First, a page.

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Publication numberUS2789372 A
Publication typeGrant
Publication dateApr 23, 1957
Filing dateAug 17, 1955
Priority dateAug 17, 1955
Publication numberUS 2789372 A, US 2789372A, US-A-2789372, US2789372 A, US2789372A
InventorsRibak Charles F
Original AssigneeRibak Charles F
Export CitationBiBTeX, EndNote, RefMan
External Links: USPTO, USPTO Assignment, Espacenet
Map and locating device
US 2789372 A
Abstract  available in
Images(2)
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Claims  available in
Description  (OCR text may contain errors)

April 23, 1957 c. F. RIBAK MAP AND LOCATING DEVICE 2 Sheets-Sheet 1 Filed Aug. 17, 1955 mmvrox 0mm; 5 he April 23, 1957 c. F. RIBAK MAP AND LOCATING DEVICE 2 Shets-Sheet- 2 Filed Aug. 17, 1955 INVENTOR. (was A 0414/:

MAP AND LOCATING DEVICE Charles F. Ribak, Alameda, Calif.

Application August 17, 1955, Serial No. 529,020

2 Claims. (Cl. 3540) The invention relates to maps, plats, charts and the like, and devices used in connection therewith for facilitating the location of points or other information recorded thereon.

In common types of city and highway maps, it is usually necessary, in order to develop the amount of detail required for densely filled areas, and yet obtain adequate over-all coverage, to use relatively large sheets which are quite bulky and unwieldy for most purposes. To aid in this regard, the sheet may be folded into sections so as to reduce the size of the map when folded, or the map may be prepared in book form with a plurality of map pages bound in a cover. Normally these maps are over-ruled with a gridiron of squares and other markings so that the user, by reference to an appropriate index, will be directed to a relatively small area of the 2,789,372 Patented Apr. 23, 1957 eating device taken substantially on the plane of line 3-3 of Figure 2.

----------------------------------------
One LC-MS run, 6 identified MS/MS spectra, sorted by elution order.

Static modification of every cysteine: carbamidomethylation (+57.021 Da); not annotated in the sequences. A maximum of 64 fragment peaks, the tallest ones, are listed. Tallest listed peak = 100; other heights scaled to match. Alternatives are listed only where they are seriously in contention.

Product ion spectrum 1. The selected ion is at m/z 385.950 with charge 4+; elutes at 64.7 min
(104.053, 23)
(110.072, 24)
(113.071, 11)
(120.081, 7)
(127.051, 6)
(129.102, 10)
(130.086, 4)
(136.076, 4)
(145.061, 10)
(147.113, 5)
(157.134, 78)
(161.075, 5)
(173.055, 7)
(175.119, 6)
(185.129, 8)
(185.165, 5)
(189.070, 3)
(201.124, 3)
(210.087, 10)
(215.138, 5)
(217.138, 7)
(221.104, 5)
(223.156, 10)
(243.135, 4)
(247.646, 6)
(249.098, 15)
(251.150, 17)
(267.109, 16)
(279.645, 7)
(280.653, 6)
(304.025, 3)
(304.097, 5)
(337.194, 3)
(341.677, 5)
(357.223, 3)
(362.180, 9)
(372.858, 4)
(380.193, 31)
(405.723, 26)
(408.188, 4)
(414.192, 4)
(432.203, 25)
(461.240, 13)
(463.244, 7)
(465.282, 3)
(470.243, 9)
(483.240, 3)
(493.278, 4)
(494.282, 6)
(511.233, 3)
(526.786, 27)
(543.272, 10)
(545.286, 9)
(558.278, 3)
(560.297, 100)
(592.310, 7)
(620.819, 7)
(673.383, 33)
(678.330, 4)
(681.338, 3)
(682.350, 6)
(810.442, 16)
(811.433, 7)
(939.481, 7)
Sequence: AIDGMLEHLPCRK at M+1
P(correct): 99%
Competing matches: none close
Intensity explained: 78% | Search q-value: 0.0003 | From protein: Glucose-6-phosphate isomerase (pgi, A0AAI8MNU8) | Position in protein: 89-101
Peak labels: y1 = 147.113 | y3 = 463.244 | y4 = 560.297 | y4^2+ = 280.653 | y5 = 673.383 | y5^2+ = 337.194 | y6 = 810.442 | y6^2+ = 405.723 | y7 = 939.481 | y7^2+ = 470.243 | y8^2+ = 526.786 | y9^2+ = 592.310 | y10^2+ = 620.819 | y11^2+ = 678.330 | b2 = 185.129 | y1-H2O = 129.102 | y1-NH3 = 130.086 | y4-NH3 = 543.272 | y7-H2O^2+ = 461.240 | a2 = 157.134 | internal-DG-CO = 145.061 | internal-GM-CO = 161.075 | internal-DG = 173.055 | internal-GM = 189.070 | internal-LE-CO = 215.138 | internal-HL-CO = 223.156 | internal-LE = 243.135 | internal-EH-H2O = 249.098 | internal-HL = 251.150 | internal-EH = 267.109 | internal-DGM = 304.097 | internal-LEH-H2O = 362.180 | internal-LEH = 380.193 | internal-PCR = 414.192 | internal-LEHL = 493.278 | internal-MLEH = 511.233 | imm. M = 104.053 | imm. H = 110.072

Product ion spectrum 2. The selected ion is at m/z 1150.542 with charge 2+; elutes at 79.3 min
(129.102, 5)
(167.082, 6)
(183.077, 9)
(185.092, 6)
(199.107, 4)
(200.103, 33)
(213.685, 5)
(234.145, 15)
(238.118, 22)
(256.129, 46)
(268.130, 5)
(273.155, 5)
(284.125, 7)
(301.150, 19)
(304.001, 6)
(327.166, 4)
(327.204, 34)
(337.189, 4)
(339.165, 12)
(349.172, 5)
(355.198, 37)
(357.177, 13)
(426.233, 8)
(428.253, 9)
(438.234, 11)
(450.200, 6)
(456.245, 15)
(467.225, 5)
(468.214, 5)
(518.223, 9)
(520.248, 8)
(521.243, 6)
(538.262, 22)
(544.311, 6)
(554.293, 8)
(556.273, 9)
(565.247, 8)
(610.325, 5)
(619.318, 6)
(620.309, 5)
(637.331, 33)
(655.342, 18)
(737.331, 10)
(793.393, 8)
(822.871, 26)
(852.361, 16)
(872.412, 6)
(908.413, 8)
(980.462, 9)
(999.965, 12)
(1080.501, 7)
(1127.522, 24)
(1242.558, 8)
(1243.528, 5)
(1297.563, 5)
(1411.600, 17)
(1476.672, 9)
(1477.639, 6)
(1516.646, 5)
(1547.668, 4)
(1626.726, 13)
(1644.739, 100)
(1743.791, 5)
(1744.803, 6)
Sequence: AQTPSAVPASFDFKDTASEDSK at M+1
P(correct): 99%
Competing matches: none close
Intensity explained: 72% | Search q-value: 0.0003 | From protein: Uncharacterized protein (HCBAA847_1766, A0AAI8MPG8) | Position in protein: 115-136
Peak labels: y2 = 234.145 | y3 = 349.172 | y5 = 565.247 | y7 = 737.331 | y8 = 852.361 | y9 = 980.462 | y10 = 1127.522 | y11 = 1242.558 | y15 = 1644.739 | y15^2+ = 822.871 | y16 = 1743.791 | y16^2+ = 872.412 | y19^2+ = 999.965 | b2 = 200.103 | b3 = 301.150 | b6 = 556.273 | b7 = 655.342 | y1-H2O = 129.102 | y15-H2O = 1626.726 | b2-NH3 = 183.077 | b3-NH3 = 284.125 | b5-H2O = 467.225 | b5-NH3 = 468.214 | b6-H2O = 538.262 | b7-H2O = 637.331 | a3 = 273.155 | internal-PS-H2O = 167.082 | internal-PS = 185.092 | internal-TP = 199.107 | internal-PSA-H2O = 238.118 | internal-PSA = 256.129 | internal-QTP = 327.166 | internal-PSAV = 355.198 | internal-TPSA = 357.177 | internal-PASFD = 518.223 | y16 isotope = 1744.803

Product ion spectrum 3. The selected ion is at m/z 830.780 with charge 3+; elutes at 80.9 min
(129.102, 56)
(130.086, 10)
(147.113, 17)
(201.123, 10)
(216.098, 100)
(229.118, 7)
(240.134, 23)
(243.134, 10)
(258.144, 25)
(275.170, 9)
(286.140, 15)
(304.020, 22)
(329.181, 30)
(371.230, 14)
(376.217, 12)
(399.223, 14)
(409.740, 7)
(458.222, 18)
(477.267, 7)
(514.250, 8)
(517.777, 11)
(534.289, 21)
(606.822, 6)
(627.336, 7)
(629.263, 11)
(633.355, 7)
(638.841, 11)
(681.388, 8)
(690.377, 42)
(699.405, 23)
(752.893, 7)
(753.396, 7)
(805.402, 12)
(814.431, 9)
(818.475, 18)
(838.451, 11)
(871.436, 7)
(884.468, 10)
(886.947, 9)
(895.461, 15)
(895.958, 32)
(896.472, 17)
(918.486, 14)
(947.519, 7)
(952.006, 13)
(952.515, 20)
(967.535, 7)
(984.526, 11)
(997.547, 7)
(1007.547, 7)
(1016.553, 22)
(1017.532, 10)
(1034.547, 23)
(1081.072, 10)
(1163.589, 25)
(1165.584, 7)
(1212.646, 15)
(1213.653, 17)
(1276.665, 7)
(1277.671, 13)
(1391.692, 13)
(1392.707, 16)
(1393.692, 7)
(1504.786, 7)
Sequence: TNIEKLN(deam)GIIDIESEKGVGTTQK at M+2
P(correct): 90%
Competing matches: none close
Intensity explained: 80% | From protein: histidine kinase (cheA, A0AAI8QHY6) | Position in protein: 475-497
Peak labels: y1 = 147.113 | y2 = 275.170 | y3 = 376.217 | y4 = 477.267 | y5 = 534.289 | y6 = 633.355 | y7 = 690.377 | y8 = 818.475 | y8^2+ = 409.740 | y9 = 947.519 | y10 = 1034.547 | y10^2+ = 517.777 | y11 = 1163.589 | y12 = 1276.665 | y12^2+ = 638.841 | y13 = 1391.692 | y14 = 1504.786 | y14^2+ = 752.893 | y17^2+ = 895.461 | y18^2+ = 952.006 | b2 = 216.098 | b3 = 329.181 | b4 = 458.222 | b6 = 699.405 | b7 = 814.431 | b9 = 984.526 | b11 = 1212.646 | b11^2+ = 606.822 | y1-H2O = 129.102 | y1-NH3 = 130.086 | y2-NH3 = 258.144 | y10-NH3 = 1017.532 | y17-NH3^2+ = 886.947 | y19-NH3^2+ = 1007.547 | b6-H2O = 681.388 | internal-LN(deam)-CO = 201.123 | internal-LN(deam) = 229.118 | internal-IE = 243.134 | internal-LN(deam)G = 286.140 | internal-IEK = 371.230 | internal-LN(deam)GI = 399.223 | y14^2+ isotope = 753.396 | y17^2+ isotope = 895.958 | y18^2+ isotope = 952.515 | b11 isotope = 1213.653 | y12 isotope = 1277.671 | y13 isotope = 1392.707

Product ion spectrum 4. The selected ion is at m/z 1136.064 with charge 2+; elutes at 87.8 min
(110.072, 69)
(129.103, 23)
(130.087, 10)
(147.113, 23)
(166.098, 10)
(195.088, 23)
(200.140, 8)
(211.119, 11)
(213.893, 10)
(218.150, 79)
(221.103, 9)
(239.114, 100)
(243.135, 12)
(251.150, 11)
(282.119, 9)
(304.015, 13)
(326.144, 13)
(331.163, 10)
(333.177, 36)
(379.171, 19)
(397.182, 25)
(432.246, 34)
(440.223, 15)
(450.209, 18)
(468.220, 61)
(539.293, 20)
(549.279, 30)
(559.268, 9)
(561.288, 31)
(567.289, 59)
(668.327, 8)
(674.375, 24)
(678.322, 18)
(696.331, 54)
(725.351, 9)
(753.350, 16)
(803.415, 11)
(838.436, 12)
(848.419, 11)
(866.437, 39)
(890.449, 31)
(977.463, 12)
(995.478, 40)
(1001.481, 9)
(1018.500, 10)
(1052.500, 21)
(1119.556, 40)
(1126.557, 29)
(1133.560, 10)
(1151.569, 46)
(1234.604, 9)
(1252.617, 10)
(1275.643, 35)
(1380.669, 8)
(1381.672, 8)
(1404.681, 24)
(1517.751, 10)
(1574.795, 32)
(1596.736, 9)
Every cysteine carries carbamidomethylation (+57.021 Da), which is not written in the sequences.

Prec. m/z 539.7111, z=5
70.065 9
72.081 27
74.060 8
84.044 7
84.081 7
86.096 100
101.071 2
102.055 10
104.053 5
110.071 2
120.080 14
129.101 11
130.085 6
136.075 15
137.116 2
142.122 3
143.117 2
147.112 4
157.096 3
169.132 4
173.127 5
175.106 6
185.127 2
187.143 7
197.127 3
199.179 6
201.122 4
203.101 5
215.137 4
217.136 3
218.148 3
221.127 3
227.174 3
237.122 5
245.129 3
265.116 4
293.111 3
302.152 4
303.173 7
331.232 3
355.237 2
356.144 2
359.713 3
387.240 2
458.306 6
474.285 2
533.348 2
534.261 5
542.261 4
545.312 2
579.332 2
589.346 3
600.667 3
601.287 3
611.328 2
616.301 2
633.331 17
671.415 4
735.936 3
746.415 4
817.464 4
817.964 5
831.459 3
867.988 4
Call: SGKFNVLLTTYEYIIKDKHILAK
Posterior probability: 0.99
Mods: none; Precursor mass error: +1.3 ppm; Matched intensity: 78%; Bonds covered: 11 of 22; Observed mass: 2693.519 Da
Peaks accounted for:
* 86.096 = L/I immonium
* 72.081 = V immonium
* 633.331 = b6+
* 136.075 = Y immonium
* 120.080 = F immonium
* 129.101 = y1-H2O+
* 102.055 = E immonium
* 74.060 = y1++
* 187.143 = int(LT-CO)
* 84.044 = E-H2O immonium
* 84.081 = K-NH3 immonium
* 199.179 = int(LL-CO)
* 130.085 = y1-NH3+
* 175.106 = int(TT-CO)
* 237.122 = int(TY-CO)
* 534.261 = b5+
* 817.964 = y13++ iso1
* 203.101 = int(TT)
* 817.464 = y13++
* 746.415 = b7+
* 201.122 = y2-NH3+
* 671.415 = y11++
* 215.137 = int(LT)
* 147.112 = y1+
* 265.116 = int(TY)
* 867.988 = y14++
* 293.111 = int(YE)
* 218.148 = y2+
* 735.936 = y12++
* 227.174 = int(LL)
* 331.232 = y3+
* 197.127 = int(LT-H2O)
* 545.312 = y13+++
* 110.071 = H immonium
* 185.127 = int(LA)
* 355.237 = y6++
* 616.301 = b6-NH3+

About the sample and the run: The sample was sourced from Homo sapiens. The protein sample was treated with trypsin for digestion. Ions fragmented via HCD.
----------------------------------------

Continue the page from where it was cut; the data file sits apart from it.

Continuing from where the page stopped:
Figure 4 is a cross sectional view of the map and locating device taken substantially on the plane of line 44 of Figure 2.

Figure 5 is a fragmentary cross sectional view taken substantially on the plane of line 55 of Figure 3.

Figure 6 is a front elevation of a modified form of the map and locating device.

Figure 7 is a fragmentary cross sectional view of the map and locating device illustrated in Figure 6 and is taken substantially on the plane of line 7-7 of Figure 6.

The map and locating device of the present invention consists briefly of a support 11, a map 12 including a plurality of sections 13 secured to the support for relative movement and for selective turning up of the sections in a common area for viewing, an elongated guide 14 carried by the support 11 along one edge of the common area, a slide 16 carried by the guide 14 for movement over the length thereof, and an arm 17 carried by the slide in perpendicular relation to the guide 14, as seen in Figure 2, for extension across the area in overlying relation to the sections 13. As a particularly important feature of the present invention, the support for the arm 17 is arranged to permit movement of the I arm to and from the support 11 so as to accommodate map for searching out the information sought. Of course the direction to such an area is only approximate, and the over-printed lines and symbols significantly deface the map and interfere with and confuse the location of the data sought.

It is an object of the present invention to provide a combination of a map which is conveniently divided into a plurality of sections mounted for selective turning up in a common area for viewing, and a scanning type 10- cating device mounted for movement over the area and over'the sections superimposed thereon for easily, rapidly, and accurately pin-pointing the information sought.

Another object of the present invention is to provide a map and locating device of the character described which will enable the printing of the map without the customary gridiron squares and other interfering lines and data as above explained, thereby greatly improving the legibility and certainty of the map.

-A further object of the present invention is to provide a map and locating device of the character described which is composed of a minimum number of sturdily {formed parts adapted for inexpensive mass production and assembly so as to thereby permit and encourage the widespread use and distribution of the map units.